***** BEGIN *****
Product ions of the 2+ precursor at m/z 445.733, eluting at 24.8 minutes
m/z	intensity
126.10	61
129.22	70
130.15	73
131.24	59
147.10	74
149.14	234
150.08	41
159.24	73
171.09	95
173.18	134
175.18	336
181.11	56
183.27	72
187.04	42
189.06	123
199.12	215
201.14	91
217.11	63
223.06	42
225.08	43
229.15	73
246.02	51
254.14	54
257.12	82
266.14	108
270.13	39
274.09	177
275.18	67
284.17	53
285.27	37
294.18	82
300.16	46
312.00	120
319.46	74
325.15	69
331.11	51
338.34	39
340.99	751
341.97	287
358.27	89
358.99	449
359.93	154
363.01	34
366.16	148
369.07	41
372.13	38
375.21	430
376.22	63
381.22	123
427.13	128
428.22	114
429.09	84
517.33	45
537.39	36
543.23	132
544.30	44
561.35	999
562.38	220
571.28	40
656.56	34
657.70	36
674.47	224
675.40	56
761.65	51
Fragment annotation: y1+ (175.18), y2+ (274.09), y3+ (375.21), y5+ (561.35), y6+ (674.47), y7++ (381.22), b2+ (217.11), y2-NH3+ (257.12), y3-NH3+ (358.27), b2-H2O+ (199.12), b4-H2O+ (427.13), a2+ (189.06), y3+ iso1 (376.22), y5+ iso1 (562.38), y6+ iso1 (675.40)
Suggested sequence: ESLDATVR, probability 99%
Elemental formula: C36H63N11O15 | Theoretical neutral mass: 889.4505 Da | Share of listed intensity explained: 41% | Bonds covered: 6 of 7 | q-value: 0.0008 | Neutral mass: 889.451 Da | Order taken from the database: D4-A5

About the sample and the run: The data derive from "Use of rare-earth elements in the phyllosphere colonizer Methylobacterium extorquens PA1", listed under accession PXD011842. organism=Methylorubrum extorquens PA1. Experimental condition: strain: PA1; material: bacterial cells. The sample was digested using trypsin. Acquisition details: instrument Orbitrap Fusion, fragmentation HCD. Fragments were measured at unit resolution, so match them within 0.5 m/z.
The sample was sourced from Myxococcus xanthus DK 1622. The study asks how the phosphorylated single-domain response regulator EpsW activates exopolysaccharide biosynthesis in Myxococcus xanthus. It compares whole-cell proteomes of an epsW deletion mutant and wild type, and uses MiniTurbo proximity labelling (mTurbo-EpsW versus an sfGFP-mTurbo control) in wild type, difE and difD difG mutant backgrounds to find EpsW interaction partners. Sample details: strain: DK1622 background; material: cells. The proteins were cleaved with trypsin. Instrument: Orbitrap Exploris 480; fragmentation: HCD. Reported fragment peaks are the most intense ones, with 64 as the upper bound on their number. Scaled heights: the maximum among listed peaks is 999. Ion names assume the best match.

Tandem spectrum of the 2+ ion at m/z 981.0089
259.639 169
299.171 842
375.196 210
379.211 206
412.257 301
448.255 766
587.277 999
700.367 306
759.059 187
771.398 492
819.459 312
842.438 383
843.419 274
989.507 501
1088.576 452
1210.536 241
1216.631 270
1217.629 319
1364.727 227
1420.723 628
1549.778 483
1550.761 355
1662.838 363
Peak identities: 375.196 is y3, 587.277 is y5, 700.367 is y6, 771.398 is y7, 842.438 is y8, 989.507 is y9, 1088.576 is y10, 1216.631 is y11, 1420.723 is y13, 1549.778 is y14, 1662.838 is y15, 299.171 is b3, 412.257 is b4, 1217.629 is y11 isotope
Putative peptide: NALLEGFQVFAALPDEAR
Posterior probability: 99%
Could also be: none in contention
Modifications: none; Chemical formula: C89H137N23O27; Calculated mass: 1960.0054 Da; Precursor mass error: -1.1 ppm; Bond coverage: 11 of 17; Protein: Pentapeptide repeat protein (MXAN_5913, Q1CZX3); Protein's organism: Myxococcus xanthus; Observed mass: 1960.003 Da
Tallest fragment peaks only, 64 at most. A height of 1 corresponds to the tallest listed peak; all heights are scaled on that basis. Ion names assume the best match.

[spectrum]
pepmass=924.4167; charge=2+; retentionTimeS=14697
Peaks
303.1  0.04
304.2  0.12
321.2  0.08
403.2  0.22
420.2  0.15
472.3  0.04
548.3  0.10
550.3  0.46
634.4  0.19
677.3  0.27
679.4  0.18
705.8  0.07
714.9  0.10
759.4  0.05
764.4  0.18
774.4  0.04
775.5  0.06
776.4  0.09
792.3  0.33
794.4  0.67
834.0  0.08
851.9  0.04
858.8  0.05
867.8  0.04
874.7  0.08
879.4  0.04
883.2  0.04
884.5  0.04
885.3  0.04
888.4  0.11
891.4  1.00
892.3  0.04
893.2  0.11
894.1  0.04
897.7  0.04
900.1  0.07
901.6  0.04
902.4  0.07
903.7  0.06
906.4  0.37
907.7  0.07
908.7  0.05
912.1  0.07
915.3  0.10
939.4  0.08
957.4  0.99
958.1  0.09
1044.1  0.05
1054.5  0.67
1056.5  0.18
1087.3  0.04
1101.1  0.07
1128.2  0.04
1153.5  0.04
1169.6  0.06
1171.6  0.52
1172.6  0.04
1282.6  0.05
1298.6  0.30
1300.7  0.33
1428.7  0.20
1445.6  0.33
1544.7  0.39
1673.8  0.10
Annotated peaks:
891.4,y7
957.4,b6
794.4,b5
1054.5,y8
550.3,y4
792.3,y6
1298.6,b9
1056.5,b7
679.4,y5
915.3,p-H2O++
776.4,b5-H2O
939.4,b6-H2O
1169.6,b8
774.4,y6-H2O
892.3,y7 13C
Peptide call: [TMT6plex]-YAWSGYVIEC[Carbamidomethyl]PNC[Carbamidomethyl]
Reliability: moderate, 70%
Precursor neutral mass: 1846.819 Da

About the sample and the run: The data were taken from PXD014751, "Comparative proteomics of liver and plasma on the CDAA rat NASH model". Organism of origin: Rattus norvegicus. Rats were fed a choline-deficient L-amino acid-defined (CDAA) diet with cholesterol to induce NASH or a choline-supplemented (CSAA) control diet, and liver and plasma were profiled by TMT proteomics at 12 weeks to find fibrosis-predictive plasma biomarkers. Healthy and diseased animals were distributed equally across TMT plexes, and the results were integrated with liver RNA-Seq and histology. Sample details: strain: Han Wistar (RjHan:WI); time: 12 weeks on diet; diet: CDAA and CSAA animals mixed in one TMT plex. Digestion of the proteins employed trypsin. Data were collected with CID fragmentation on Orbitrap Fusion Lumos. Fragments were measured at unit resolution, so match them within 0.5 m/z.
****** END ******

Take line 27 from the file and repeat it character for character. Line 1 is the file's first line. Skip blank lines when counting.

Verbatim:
266.14	108